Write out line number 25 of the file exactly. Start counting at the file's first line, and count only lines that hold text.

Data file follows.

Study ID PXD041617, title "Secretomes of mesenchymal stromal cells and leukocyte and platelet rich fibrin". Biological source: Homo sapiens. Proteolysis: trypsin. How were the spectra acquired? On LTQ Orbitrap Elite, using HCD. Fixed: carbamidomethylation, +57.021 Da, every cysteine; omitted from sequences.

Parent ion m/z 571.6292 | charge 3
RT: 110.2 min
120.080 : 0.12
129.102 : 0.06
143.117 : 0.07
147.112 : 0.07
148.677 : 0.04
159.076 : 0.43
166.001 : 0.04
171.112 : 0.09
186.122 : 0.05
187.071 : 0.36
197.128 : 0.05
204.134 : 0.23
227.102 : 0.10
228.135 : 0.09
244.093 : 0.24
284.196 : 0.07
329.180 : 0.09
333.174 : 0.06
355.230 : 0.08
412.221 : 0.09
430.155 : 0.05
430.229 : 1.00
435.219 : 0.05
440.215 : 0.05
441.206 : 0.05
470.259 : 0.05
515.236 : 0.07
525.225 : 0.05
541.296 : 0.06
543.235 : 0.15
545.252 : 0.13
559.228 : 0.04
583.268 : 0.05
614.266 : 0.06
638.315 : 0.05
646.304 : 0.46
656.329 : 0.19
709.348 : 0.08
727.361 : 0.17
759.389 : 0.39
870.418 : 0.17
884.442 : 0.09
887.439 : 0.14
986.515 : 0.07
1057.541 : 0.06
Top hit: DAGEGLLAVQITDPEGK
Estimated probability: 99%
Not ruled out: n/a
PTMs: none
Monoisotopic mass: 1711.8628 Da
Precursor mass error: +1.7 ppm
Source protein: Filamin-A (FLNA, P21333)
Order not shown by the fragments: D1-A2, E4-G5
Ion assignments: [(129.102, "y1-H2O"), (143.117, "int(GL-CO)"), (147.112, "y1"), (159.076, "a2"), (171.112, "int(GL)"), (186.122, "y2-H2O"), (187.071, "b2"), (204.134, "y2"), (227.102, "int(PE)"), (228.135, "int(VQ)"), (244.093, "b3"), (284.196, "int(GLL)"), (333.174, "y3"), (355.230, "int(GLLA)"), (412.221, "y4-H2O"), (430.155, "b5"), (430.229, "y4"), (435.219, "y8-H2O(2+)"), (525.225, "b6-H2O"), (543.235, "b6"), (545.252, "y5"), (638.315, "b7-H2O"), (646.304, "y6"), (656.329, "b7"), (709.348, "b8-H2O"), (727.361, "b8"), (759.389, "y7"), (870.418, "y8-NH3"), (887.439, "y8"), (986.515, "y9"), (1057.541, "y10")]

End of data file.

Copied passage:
430.229 : 1.00